- The Washington Times - Thursday, February 2, 2017

When Tony McAleer attends events on countering violent extremism, the former skinhead recruiter says he is typically the only one in the room who targets for outreach members of far-right extremist movements.

It’s why he is concerned by the Trump administration’s reported plans to narrow the focus of government programs that try to stem violent extremist ideology to only those targeting Islamic extremism.

“If you look at Dylann Roof, Timothy McVeigh, the shooting in Quebec last week — there are significant acts of terror that come out of the extreme far right,” said Mr. McAleer, executive director of Life After Hate, a nonprofit that helps people disengage from neo-Nazi and other extremist movements. “So I think it is a mistake to ignore it.”

The lion’s share of active Countering Violent Extremism programs is already fixated on stopping Islamist extremism and recruitment into terrorist groups such as the Islamic State, while similar efforts targeting the white-power movement are few and far between, said Oren Segal, director of the Anti-Defamation League’s Center on Extremism.

Even as concern about the reach of far-right-wing groups grows, Life After Hate may lose federal grant money as a result of the Trump administration changes under consideration by the Department of Homeland Security.

The Chicago-based nonprofit was chosen to receive a $400,000 grant. It was one of 31 groups to which $10 million was to be distributed from the department under the Obama administration. But the grants, announced a week before Mr. Trump’s inauguration, have yet to be distributed.

It’s troubling, given the bolster of far-right-wing extremists in the current political climate, Mr. Segal said.

“There is no doubt that white supremacists have felt emboldened by the presidential campaign. They say that all the time,” said Mr. Segal, underscoring the need for such programs. “When the public discussion is as divisive as it’s been, those who win out are the extremists of all types. We don’t have the luxury to ignore any type of extremism.”

The focus of the countering violent extremism program, and the future of the related grants, are now being reviewed by the Trump administration, according to reports by Reuters and The Associated Press.

According to Reuters, senior Homeland Security Department officials asked government employees during a meeting last week “to defend why they chose certain community organizations as recipients of CVE program grants,” the implication being that the money may not be distributed.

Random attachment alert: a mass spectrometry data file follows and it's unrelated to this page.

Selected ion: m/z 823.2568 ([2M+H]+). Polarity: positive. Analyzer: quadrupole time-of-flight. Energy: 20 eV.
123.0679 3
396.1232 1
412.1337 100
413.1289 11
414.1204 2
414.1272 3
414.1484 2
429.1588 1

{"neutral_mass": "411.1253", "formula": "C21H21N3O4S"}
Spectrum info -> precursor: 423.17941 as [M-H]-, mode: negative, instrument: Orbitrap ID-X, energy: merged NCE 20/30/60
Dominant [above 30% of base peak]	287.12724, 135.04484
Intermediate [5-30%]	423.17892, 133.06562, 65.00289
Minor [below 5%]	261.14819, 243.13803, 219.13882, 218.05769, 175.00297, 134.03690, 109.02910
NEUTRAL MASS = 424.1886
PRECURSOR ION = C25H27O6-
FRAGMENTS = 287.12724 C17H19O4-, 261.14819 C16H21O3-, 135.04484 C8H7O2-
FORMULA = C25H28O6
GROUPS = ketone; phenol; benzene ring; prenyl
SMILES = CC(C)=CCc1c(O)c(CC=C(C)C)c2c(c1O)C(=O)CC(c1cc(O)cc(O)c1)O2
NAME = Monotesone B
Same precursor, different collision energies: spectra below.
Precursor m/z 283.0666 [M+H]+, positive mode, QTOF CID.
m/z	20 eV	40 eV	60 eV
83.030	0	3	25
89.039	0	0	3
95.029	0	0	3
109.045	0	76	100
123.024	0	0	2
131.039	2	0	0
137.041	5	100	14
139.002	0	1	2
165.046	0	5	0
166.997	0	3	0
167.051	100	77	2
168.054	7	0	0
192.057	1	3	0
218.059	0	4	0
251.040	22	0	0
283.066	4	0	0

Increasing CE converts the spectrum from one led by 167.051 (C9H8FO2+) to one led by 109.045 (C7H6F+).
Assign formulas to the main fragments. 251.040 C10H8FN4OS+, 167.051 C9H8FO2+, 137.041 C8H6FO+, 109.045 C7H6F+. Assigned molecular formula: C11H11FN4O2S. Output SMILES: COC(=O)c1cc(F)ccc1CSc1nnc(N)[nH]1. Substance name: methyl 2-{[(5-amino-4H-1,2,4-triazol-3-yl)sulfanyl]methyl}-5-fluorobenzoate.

A Homeland Security spokeswoman declined to comment, and a White House spokesman did not respond to a request for comment.

Analysts of extremism have been skeptical of CVE programs under the Obama administration, concerned about the stigma it attaches to Muslim communities. Many of the community groups thought ideal to participating in CVE programs also have expressed concern that law enforcement will use the partnerships to conduct surveillance on the basis of religion.

“CVE treated the Muslim community as suspects rather than as victims, which they often are, of hate crimes,” said Michael German, a Brennan Center for Justice fellow and former FBI agent who worked on extremism cases. “The Obama administration used to say the goal of CVE was to build resilience within the communities, but it was actually quite divisive within the community.”

Case in point — another recipient of the CVE grants announced this week that it would decline to accept the $500,000 in funding it was slated for as a result of the Trump administration’s policies.

“As an organization trying to bring change, we feel like this process has been hindered by the Trump administration to instill fear, uncertainty and anti-Muslim sentiments,” read a statement from Ka Joog, a Somali youth development organization in Minneapolis. “We are deeply troubled by our nation’s new administration and their policies which promote hate, fear, uncertainty and even worse; an unofficial war on Muslim-Americans and immigrants.”

The sole focus on Islamist extremism is harmful to efforts to combat extremism on multiple fronts, said Christian Picciolini, co-founder of Life After Hate.

“First and foremost, it sends a message that white extremism does not exist, or is not a priority in our country, when in fact it is a statistically larger and more present terror threat than any by foreign or other domestic actors,” he said. “Alternately, focusing countering violent extremism efforts solely on Muslim-Americans will further marginalize them and strain an already shaky relationship between law enforcement and Muslim communities.”

Mr. McAleer said there has been a surge in violent extremism in the U.S. among both right-wing and Islamist terror groups. But without de-escalation programs that target both, he said, he worries that the problem will only worsen.

“We are anticipating being busier and busier as the politics of this country become more and more polarized,” Mr. McAleer said. “It seems like the middle has evaporated and is gone. That is a recipe for violence to become more extreme.”

• Andrea Noble can be reached at anoble@washingtontimes.com.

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